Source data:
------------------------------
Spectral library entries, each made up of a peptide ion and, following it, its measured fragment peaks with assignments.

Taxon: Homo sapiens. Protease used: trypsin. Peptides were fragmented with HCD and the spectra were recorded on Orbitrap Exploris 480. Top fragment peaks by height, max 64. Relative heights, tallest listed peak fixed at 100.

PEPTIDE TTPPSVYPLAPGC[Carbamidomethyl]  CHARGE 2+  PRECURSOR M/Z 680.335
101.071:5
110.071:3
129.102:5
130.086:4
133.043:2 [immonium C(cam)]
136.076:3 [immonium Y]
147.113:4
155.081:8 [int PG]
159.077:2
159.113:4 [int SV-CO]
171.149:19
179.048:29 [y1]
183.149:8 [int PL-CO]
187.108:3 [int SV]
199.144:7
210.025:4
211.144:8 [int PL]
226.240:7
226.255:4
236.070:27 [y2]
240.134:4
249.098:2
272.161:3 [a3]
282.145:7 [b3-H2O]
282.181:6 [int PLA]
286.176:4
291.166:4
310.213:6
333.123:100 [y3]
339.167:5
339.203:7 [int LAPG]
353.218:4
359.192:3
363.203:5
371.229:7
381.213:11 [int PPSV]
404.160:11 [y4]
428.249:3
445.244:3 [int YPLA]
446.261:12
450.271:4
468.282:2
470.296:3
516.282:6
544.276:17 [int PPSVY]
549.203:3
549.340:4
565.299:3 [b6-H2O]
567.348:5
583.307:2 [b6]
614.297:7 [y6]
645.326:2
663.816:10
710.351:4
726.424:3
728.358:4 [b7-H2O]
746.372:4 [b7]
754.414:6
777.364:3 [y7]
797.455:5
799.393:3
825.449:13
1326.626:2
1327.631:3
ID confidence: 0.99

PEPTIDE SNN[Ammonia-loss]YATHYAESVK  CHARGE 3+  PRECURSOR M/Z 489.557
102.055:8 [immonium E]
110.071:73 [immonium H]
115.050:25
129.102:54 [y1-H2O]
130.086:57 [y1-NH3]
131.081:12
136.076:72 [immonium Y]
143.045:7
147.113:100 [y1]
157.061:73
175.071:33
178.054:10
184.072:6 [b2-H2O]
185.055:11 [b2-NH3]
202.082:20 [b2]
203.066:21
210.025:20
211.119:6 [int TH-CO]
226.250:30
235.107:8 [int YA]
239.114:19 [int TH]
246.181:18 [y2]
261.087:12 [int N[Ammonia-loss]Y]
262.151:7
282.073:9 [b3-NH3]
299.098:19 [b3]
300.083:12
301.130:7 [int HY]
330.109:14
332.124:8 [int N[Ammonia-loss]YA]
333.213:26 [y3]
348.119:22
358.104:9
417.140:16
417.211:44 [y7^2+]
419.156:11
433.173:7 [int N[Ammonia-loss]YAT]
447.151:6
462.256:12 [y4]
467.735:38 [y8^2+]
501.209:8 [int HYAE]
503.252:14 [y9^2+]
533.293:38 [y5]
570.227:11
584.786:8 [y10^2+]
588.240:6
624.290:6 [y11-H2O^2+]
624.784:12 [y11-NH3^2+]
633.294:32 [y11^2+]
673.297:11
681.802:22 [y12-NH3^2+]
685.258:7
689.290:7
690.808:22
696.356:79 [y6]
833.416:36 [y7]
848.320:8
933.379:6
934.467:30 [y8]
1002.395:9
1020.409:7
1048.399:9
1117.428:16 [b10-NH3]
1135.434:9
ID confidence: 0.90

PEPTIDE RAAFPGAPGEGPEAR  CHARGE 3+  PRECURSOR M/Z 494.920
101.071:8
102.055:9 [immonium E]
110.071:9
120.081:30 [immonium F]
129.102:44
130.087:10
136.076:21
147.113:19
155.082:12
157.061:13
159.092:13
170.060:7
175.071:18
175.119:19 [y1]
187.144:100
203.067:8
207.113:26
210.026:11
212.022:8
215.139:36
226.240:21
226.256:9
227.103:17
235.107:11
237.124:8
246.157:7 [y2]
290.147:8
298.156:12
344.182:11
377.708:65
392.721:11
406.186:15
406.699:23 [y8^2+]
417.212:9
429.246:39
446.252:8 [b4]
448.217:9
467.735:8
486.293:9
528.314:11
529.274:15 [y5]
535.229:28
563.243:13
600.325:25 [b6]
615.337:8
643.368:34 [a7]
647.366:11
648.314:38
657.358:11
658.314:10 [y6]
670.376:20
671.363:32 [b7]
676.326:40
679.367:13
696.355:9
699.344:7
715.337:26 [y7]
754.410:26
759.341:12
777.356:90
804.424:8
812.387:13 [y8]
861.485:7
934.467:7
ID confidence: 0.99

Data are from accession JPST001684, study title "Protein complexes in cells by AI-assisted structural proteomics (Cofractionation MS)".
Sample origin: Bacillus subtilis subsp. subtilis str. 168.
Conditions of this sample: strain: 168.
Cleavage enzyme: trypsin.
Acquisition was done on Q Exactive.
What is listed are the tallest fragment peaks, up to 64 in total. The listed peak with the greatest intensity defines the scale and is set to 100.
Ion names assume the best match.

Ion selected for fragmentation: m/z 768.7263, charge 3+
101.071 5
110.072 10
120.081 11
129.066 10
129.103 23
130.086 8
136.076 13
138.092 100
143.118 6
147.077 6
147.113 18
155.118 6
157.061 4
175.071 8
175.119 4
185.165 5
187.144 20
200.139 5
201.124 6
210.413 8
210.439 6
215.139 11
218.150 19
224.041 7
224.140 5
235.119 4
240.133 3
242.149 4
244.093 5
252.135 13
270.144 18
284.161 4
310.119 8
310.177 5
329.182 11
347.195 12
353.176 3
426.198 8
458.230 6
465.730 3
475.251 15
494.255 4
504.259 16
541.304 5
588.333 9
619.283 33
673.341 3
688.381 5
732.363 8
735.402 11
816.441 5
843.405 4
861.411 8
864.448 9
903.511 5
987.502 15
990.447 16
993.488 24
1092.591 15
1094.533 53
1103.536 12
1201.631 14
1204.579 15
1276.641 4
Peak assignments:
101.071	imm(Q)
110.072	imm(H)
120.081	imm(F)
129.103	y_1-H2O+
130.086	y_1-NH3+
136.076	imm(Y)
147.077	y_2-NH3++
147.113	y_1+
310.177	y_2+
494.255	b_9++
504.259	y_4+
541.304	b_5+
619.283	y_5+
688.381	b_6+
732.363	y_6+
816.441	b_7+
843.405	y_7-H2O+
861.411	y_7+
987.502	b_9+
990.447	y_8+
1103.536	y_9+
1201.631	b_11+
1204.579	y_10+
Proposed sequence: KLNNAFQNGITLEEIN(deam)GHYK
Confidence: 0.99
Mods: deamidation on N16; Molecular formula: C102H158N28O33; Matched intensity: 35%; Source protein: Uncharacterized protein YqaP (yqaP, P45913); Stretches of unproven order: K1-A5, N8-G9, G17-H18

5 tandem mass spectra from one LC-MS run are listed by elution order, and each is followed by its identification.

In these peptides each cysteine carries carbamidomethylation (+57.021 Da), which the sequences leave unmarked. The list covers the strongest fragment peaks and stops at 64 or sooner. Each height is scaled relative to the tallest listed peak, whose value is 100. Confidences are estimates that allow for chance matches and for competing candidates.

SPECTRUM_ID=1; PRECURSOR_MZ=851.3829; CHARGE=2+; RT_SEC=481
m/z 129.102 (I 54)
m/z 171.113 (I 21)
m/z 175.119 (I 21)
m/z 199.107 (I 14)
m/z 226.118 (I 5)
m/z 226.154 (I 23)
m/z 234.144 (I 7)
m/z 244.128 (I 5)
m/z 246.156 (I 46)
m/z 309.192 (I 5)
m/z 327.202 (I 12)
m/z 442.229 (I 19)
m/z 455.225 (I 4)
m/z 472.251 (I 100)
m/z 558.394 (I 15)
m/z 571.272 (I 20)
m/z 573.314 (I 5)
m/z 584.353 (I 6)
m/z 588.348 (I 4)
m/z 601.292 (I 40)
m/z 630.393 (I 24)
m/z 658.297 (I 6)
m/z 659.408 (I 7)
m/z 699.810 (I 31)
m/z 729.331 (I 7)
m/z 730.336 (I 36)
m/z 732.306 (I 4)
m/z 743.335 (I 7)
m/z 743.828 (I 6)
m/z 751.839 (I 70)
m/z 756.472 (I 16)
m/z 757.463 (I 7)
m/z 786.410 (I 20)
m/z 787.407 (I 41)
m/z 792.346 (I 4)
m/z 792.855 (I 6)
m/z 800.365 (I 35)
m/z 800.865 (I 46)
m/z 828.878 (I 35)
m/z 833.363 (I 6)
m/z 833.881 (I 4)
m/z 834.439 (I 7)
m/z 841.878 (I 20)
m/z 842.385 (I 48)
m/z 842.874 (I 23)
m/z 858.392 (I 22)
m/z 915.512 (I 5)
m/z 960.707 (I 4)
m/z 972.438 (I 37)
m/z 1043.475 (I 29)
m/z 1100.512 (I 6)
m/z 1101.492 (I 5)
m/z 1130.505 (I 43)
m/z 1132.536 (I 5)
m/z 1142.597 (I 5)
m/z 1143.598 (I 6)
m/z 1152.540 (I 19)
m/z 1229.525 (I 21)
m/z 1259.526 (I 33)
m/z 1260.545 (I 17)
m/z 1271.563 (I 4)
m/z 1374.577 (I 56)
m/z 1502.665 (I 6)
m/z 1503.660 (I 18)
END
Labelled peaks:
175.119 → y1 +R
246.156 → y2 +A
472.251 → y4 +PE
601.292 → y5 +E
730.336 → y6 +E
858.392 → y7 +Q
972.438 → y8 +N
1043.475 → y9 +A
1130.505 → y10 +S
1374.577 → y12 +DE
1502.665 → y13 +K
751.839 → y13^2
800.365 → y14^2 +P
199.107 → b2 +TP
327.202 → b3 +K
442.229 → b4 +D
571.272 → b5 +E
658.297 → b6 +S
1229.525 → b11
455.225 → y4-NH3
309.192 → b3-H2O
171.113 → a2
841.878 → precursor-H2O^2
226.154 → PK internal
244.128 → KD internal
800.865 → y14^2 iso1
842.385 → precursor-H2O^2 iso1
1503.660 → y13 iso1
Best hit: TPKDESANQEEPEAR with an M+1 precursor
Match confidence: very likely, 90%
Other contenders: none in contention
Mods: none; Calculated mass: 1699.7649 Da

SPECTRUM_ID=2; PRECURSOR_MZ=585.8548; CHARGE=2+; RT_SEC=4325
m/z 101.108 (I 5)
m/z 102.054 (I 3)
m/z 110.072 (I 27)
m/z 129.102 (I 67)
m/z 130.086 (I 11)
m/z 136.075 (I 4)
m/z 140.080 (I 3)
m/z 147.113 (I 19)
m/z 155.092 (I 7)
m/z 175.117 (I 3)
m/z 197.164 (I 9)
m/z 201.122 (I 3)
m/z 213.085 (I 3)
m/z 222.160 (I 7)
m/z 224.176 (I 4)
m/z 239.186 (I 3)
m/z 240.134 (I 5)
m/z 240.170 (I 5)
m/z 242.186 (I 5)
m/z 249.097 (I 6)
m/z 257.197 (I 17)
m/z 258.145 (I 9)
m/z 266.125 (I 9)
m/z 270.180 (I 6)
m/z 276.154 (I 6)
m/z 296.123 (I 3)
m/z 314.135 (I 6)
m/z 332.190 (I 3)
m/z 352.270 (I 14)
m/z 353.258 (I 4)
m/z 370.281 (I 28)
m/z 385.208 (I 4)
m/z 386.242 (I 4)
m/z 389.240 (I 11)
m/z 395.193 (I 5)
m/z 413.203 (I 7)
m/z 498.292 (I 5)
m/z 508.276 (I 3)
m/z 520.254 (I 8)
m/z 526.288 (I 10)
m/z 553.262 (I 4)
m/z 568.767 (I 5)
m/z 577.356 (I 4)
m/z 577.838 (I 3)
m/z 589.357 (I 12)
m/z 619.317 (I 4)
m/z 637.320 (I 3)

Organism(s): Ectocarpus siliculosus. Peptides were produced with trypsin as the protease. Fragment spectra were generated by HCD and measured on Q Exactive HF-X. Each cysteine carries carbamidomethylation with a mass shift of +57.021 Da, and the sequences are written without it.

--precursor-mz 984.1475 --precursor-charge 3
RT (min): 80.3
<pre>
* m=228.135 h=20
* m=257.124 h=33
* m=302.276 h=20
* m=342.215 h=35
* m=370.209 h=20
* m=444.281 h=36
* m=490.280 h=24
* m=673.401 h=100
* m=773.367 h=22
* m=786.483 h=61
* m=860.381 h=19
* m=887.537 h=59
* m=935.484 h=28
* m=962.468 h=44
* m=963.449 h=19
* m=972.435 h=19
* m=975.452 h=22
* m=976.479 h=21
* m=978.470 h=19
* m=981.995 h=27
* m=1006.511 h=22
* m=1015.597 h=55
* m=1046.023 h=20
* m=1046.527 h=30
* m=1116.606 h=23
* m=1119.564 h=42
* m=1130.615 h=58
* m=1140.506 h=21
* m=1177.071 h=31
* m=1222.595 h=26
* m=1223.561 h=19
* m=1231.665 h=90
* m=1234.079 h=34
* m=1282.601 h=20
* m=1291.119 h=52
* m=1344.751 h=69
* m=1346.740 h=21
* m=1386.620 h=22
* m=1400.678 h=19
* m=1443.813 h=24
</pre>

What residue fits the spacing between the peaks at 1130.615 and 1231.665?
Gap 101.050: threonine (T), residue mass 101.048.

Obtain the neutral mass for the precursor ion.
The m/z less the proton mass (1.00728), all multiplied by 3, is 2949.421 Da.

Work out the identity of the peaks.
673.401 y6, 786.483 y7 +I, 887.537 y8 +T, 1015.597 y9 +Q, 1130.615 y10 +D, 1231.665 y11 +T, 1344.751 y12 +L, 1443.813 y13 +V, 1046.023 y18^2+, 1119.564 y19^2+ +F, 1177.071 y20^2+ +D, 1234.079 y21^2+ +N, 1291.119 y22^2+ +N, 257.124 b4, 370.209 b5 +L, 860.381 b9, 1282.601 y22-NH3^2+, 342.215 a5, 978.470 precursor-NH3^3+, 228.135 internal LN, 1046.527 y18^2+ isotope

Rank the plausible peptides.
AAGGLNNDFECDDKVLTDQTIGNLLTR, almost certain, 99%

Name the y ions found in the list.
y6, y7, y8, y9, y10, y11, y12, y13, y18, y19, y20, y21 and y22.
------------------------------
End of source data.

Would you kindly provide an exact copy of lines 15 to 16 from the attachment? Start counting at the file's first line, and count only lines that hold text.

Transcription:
179.048:29 [y1]
183.149:8 [int PL-CO]